The year was 1980. There were 108 of us signed up for the third running of an event called The Ironman Triathlon on the island of Oahu. In both 1978 and 1979, 15 adventurers had signed up for the 2.4 mile swim, 112 mile bike ride, and 26.2 mile run to see if they had what it took to get to the finish line. There were 12 finishers in both 1978 and 1979, a grand total of only 24 Ironman finishers up until that point in time. But the 1979 Sports Illustrated article on Tom Warren’s 1979 win changed everything.
In 1980, the last year before the Ironman moved to the Big Island of Hawaii, 108 of us toed the line at Ala Moana Park. There were no aid stations – you had to supply your own crew – and no roads were blocked off. I remember that each of us was asked to fill out an athletic resume’, which was pretty easy for me since I was a PE teacher at a small private school in San Diego and had no accomplishments whatsoever. As I paged through the resume’s of the real athletes in the race, there was three-time Olympic cyclist John Howard, and top swimmer Dave Scott. But the one resume’ that stopped me in my tracks, that made me realize I was in WAY over my head, came from a young man from Boston named Dave McGillivray. On Dave’s resume’ he explained how he had run over 3,000 miles across the U.S., going from Medford, Oregon to Medford, Massachusetts. I couldn’t get over the fact that someone could actually get up every morning for I don’t know how many days and just run 50 miles. What type of athletic freaks am I dealing with here? That moment was 36 years ago and I remember it like it was yesterday.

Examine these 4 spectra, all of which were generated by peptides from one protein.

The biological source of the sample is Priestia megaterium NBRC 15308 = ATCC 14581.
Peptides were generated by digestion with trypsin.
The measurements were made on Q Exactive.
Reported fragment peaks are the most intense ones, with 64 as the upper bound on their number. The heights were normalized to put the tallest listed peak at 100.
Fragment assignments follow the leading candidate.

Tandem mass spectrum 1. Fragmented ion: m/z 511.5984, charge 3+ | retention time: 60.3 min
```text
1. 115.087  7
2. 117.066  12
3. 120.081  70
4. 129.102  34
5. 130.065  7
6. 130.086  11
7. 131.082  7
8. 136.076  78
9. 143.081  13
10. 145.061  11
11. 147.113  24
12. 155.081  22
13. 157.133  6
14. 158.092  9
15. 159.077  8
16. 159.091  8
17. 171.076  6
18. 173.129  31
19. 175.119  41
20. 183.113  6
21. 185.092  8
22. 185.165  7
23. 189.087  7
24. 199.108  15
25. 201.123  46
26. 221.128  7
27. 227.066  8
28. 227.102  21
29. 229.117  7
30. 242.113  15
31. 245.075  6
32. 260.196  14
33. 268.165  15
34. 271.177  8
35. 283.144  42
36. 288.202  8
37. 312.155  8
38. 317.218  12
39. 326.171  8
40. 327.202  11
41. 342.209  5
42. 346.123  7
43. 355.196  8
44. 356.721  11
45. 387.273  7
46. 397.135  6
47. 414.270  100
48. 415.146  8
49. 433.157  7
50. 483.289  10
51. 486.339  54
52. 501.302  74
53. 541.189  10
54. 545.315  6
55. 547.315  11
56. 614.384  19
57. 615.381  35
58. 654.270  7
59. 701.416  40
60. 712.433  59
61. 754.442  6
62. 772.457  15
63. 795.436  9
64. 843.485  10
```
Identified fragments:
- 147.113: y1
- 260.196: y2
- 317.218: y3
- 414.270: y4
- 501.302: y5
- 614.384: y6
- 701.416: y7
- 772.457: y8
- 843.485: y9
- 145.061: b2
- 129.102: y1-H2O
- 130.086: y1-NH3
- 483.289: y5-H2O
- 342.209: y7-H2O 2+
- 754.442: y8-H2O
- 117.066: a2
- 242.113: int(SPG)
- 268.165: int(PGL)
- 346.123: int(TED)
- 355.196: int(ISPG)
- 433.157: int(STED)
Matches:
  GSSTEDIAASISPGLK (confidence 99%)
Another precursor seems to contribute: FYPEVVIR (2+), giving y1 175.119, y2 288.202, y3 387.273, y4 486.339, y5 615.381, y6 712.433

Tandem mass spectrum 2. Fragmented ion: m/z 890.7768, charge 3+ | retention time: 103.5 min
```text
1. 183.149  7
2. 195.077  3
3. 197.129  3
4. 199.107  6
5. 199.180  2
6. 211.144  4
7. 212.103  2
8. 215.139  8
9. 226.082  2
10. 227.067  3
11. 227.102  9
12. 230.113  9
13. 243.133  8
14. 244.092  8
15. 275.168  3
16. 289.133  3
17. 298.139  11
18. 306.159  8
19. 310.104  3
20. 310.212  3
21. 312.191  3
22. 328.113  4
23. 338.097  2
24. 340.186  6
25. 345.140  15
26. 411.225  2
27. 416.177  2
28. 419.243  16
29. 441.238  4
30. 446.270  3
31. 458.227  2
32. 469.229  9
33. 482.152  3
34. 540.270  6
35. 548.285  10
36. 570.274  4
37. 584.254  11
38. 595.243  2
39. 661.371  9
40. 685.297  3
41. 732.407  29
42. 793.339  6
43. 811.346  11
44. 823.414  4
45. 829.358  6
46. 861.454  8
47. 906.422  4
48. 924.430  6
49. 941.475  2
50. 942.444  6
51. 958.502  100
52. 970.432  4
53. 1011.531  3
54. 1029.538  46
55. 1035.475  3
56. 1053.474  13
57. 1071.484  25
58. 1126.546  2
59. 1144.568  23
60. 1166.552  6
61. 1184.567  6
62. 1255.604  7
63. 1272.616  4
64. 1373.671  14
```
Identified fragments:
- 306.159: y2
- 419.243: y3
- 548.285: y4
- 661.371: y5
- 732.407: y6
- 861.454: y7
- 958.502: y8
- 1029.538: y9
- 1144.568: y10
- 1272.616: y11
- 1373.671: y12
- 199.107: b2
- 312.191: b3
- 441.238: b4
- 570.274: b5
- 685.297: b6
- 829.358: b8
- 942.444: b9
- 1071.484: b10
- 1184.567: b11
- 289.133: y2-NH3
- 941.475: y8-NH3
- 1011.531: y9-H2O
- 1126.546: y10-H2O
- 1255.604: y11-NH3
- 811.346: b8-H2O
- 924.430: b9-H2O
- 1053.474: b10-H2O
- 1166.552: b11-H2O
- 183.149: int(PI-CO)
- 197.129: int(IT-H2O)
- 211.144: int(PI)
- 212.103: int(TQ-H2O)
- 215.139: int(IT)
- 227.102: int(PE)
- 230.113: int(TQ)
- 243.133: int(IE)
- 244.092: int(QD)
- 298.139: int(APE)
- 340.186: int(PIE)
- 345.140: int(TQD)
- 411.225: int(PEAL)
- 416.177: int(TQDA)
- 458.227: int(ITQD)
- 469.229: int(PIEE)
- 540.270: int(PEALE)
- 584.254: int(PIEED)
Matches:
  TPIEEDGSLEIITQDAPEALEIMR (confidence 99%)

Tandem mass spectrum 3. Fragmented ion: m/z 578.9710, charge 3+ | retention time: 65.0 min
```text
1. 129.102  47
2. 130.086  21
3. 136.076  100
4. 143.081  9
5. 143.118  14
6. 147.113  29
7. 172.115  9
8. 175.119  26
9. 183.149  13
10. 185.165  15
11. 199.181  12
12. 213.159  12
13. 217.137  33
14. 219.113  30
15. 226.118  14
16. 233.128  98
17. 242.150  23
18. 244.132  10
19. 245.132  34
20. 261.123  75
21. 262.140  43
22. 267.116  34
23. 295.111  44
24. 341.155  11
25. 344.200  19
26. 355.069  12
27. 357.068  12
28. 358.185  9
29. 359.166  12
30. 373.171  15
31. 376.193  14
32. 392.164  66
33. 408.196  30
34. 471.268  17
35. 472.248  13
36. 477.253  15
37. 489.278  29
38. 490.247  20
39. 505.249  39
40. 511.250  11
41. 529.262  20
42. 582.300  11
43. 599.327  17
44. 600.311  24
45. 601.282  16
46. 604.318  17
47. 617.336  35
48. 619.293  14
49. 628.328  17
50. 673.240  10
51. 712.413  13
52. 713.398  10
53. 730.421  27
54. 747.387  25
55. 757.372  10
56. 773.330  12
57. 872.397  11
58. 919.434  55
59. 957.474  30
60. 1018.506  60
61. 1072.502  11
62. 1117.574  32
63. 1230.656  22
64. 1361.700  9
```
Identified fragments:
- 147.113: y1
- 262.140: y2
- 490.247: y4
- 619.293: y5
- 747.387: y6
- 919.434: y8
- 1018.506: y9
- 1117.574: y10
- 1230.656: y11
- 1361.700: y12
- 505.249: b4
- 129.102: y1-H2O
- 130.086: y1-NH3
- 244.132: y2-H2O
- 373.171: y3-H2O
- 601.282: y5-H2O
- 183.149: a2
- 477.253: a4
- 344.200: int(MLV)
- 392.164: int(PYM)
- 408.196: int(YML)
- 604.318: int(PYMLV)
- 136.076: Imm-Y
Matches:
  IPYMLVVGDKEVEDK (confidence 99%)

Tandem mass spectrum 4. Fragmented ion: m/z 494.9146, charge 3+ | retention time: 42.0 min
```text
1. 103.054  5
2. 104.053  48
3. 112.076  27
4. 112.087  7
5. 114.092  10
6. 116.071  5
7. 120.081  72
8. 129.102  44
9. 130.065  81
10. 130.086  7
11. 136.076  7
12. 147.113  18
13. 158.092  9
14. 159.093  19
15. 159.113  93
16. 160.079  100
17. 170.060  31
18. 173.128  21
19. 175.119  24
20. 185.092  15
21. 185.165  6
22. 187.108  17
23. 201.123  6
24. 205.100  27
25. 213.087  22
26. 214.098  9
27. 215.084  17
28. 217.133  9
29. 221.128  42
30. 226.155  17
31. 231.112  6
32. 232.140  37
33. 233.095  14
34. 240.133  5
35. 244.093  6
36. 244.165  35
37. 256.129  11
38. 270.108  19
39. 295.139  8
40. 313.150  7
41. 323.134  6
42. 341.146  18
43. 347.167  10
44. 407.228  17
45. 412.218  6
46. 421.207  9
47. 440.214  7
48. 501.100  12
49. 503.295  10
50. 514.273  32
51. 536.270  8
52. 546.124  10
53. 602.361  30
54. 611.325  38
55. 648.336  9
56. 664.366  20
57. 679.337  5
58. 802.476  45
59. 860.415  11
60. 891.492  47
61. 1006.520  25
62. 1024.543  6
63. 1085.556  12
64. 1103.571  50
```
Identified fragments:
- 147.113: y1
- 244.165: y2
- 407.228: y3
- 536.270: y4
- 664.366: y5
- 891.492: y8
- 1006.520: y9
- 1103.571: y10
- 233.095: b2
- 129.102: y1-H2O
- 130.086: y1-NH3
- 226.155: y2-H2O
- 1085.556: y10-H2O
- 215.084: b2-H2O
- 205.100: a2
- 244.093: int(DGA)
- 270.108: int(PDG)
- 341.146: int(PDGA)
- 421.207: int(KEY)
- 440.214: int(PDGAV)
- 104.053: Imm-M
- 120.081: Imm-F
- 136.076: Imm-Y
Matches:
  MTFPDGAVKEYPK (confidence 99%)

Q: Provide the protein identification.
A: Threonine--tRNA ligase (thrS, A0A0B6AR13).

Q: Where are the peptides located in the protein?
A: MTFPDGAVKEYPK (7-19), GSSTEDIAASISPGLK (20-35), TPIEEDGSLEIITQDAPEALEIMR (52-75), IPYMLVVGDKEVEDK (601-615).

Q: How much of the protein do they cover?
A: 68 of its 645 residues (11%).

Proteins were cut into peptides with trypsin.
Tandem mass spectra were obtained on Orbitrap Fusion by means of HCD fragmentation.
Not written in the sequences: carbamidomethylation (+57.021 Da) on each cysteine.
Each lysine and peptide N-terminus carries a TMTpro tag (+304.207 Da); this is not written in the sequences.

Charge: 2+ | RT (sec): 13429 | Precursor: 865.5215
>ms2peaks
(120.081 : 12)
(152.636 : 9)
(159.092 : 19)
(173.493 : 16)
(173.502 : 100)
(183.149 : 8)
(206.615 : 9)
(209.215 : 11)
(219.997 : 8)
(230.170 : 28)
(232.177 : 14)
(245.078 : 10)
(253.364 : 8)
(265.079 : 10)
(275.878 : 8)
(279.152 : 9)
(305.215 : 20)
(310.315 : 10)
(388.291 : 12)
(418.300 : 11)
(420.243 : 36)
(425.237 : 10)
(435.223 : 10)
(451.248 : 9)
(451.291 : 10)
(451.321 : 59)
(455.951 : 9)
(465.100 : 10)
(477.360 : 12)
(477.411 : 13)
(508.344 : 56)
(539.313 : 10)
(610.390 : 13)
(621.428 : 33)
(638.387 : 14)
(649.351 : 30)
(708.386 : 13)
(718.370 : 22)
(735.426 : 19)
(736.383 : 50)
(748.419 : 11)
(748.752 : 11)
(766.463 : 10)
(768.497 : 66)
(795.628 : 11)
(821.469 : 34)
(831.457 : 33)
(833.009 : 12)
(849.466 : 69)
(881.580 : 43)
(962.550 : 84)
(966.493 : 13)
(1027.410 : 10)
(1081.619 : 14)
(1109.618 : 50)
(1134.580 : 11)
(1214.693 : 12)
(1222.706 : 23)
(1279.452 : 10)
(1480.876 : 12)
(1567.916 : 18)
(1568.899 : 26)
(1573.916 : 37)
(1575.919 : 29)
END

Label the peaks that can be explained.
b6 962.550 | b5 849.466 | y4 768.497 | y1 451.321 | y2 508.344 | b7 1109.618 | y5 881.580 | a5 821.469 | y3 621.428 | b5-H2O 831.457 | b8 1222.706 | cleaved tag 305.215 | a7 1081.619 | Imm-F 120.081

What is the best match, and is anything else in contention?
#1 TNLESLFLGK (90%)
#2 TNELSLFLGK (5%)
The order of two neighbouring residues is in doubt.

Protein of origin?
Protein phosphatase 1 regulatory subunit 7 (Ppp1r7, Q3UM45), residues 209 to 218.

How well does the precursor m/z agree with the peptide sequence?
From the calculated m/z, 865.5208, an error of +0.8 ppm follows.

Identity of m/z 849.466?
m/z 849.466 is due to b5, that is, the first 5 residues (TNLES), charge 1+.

So what is that athletic freak doing today? Well, he happens to be the Race Director of the Boston Marathon and on Monday night [April 18, 2016], after putting on a little event for 30,000 of his closest friends, he went back to the start in Hopkinton and ran his 44th Boston Marathon in a row.
Some things never change.